Does data such as income level, crime rates, and ethnicity have a place in autonomous car technology? If that type of data is collected, Blacks will still find it difficult to catch a taxi. I don’t consider myself to be a Luddite for nothing. I image that technology can also be used in a way that reflects the norms and attitude of society in which it is created. It will not be too far-fetched to see that the Ubers that travel to places like the South Bronx will be ruggedized: Little tank like vehicles, ideal for war-torn areas, creeping throughout the neighborhood. In low income areas, there’s a tendency to make things that could withstand the toughest wear-and-tear. In the parks, there are designs devoid of aesthetics or finesse. Instead everything is hard. There are cement slabs for tables and benches, stores and banks are fiberglass fortresses, the furniture of national fast food restaurants are designed to be indestructible and uncomfortable (they do not want people hanging around) and bland brick housing projects, devoid of any artistic embellishments beside a place to store people, dot the landscape. These designs are not made to inspire, only to gain security with concrete and steel. The ruggedizing of the self-driving cars will follow this idea. There’s no reason to think that the autonomous cars in the Bronx and Brooklyn neighborhoods will be the same as the cars in Manhattan. We don’t have to look any further for proof of that. Today, if you compare the midtown yellow cabs of Manhattan to the beat-up and wornout taxis that serve the Bronx, you can see where we are going with this. It can get worse. Suppose security surveillance cameras are attached to these vehicles, or at least some of them. What type of data could law enforcement collect and what will they do with it? At least these are issues we should think about. With the recent data breaches experienced by Facebook, it is not far-fetched to believe all collected data is not is not for benevolent services. Big data analytic companies would salivate at the chance to collect trillions of points of data that these automated vehicles could collect. This data collection will be at the expense people who are the subject of the collection, but who have no control over how the data is going to be used. Currently, many cities use crime predictive software to help to police troubled areas and predict the types and location of crimes. The majority of this software is used in impoverished areas and most of the people living in these areas are African-American and Hispanic. This predictive software is fed a constant stream of historical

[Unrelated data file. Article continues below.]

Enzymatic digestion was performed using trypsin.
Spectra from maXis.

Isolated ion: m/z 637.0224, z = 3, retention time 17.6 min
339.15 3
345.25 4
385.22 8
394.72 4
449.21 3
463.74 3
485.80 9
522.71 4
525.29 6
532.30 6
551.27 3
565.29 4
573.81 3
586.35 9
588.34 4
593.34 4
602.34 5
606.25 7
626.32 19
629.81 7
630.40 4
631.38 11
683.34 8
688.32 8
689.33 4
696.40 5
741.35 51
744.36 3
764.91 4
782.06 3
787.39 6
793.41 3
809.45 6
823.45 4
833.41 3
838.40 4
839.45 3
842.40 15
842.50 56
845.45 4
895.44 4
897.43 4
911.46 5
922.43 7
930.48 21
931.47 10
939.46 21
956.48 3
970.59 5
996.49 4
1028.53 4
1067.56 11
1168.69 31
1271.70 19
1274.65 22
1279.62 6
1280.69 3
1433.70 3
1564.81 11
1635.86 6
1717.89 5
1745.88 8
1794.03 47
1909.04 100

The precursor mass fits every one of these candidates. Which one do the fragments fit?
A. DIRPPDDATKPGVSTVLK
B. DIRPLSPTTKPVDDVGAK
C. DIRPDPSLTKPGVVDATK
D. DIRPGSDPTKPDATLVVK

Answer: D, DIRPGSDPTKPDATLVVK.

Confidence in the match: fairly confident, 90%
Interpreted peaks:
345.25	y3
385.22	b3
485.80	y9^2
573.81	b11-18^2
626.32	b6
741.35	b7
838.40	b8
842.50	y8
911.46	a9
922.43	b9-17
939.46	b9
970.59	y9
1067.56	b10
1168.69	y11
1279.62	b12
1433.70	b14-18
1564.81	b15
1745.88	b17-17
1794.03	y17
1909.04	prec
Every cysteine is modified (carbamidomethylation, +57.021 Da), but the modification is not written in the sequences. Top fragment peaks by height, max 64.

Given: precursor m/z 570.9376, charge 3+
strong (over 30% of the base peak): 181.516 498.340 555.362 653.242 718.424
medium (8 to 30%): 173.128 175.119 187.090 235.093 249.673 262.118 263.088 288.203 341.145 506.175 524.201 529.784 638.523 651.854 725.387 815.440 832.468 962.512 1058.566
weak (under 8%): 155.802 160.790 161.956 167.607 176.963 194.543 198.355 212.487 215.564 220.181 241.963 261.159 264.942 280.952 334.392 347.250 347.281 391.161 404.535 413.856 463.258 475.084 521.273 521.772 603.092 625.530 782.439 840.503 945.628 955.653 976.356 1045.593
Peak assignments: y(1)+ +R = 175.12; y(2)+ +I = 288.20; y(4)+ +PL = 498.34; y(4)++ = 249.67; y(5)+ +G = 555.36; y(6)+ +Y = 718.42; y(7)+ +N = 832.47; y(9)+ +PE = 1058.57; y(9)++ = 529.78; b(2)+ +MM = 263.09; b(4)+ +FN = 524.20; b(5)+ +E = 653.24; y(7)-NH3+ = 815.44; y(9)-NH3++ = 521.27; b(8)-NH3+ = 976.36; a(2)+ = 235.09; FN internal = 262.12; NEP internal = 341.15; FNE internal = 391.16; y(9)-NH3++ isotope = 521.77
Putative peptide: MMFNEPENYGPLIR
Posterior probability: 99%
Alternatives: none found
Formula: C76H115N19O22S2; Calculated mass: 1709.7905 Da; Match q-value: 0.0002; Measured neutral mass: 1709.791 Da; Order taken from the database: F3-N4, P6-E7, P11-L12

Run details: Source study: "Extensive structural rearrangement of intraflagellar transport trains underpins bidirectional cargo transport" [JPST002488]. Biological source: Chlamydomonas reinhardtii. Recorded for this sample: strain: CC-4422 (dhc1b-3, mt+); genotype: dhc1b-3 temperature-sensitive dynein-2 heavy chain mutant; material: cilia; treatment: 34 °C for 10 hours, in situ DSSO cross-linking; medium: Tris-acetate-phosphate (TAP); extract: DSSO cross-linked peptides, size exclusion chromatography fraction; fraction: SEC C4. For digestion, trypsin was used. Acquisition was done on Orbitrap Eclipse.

data, such as time and location of crimes as well as “hotspots” of crime such as the locations of convenience stores and ATM machines. The information produces maps which are drawn to identify the places with the highest crime rates and/or the potential for crimes. These are the areas that are highly policed, which results in more arrest, those arrests are feed into the data, and then those areas are marked as high crime rate areas, and those areas are marked for high policing. This creates a cycle that is difficult to break. Imagine taking the present scenario and adding hundreds of cameras in those same areas. The cameras will feed more data into this digital cauldron and is further stirred with algorithms. It would be naive to think law enforcement would ignore the opportunity and potential for the goldmine of data that will be collected. Each selfdriving cab is equipped with dozens of cameras. There is a very real potential for poor neighborhoods to become places where cameras are a ubiquitous part of the landscape, not unlike those dystopian societies depicted in books and movies and not unlike some cities in China. Mugshots can be fed into the system and suspects will be flagged as they walk the streets. One of the glaring flaws in facial recognition technology is that it does not work well with people with dark skin. This technology will affect criminals as well as law abiding citizens. This is a high price for a cab ride. There’s a possibility that self-driving taxis could help mitigate the negative effects of the present racism, but as all new technology, it creates a whole new slew of other problems that have to be dealt with. Roadblocks (both legal and technical) abound for Uber, as they try to position themselves in the future. However, the technology will force its way into our society, regardless of the obstacles. Change is coming, but meanwhile, Black men will consider catching a taxi a sketchy endeavor. Some will have to use their white spouses and friends to act as decoys for them, some will give up and find different transportation, some will continue trying and until a taxi actually stops for them and some will be not try out all; arranging their personal logistics to match more reliable modes of transportation. I’ll be in New York this summer and I may or may not be in a situation where I have to hail a taxi. But if I do try to hail a cab, like many other African Americans, I’m going to hope and expect for the best experience, but prepare mentally for the worse. And no technology will change that. . Denver Urban Spectrum — – August 2018